Objectives: Juvenile nasopharyngeal angiofibromas (JNAs) are uncommon tumors with an evolving treatment paradigm. The objective of this study was to compare our prior experience reported in 2005 with our most contemporary series to compare practice improvements and the impact of expanded endonasal procedures. Design: Retrospective review comparing a contemporary 22 patients with JNA who underwent surgical management between 2005 and 2019, compared with a historical cohort of 65 patients from the same center. Results: The most common presenting symptom was epistaxis (68%). The median maximum tumor diameter was 4.4 cm. All patients underwent preoperative embolization. An endoscopic endonasal approach (EEA) was used in 18 patients (82%), compared with 9% in the series prior to 2005. Gross total resection was achieved in all patients. The median estimated blood loss was 175 and 350 mL for EEA and open (transfacial) cases, respectively. Only two patients (9%) required a blood transfusion compared with 52% on the previous series. The median follow-up was 19 months. The overall recurrence rate was 9% in this series and 24% in the previous series. No patient required radiation therapy in follow-up compared with 3% in our historical cohort. Conclusion: There have been significant changes regarding the management of patients with JNA compared with the previous Mayo Clinic experience. The EEA has become the preferred route over the transfacial approaches to treat JNA in selected patients who do not have intracranial extension. Preoperative embolization has aided in reducing the postoperative transfusion rates.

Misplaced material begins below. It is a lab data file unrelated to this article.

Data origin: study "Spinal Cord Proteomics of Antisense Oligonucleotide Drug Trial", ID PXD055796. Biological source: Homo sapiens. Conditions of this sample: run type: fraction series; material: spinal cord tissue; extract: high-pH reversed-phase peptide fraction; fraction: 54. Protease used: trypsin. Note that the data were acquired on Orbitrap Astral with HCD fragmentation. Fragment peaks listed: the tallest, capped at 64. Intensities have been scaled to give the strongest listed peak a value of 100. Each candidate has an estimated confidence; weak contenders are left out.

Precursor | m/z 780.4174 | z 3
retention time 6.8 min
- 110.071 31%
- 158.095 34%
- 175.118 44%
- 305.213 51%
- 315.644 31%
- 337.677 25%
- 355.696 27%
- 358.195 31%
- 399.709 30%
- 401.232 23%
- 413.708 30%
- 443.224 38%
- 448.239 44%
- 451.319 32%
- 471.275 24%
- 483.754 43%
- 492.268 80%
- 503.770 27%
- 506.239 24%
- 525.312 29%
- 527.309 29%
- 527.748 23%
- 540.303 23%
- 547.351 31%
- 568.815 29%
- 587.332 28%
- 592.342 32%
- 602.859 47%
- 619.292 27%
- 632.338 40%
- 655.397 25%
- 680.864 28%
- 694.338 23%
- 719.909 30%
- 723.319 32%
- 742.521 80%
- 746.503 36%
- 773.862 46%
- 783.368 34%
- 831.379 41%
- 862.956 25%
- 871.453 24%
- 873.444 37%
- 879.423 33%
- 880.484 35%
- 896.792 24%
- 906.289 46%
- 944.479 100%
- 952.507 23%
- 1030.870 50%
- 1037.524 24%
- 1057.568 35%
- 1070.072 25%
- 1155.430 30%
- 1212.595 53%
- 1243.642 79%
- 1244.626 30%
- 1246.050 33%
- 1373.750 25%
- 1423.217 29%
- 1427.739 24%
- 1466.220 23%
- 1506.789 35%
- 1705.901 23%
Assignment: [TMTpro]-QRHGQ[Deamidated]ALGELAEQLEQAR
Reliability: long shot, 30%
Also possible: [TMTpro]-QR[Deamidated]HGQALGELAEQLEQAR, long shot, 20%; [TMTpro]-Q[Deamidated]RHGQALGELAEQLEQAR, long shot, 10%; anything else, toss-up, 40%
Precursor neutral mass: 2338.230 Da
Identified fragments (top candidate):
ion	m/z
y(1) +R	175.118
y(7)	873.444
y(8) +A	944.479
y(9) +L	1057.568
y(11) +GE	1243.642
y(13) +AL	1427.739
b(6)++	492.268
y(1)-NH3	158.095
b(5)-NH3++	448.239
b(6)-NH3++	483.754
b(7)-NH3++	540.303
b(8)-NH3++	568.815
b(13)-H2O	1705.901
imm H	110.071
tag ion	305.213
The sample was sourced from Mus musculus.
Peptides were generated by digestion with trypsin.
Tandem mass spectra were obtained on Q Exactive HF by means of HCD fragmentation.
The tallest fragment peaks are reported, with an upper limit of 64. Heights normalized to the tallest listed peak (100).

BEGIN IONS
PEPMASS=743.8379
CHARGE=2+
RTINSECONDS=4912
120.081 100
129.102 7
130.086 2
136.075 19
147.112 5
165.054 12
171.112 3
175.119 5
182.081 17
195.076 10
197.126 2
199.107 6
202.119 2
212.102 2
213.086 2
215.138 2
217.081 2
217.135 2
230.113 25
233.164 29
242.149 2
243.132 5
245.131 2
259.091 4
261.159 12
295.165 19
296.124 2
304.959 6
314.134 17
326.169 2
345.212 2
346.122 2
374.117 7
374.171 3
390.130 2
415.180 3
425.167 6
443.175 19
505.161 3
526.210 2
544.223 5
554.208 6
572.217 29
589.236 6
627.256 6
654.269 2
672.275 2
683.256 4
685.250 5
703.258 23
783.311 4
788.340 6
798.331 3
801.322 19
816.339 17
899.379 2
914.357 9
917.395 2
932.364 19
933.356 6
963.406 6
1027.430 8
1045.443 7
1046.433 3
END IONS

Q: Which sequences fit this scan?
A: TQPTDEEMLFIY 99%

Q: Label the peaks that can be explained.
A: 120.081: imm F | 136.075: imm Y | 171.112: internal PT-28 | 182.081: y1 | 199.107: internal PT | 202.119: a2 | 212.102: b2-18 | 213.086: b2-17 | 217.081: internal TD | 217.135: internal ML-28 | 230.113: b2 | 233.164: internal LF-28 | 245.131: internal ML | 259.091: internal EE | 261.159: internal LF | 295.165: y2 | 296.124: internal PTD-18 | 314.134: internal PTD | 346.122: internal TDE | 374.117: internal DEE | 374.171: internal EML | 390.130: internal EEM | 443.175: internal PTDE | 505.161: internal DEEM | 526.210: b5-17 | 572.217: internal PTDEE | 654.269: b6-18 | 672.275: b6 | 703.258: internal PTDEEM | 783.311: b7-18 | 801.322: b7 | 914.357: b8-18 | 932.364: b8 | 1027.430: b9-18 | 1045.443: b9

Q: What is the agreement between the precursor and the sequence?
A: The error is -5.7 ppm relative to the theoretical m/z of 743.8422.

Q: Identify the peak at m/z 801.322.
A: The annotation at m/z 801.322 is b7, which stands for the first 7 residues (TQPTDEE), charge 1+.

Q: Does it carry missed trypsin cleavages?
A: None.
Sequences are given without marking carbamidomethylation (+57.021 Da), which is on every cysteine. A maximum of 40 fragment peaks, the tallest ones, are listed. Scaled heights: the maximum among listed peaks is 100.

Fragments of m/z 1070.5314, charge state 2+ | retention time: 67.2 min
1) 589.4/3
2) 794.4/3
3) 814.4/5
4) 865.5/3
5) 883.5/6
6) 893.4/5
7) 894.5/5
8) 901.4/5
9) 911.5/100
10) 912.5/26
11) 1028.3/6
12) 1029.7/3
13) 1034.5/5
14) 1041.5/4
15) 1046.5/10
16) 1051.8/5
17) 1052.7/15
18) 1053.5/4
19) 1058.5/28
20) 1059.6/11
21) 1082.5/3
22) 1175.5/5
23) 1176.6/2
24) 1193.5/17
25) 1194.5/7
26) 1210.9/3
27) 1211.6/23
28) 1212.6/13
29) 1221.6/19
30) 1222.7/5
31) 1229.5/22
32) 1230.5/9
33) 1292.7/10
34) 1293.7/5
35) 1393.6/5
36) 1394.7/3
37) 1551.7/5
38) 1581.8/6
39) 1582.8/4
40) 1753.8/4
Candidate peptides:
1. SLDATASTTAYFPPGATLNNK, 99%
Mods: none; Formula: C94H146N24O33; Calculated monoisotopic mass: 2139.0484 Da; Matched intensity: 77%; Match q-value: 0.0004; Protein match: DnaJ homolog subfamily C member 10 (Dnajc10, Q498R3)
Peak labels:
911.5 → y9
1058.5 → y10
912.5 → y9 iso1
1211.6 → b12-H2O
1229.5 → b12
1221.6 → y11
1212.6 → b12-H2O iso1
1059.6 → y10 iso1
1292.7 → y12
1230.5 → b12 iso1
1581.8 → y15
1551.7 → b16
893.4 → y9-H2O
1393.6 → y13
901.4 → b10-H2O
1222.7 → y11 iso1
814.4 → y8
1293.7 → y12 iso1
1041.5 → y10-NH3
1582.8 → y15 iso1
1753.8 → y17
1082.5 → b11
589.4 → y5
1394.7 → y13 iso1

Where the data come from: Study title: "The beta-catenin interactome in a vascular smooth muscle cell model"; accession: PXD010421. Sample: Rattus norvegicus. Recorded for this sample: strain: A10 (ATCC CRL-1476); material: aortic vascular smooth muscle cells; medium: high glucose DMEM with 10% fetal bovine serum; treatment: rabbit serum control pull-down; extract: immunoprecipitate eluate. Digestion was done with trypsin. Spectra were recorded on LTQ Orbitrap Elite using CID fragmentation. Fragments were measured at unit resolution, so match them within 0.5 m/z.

|Original language||English (US)|
|Journal||Journal of Neurological Surgery, Part B: Skull Base|
|State||Published - Jun 1 2022|
- juvenile nasopharyngeal angiofibroma
ASJC Scopus subject areas
- Clinical Neurology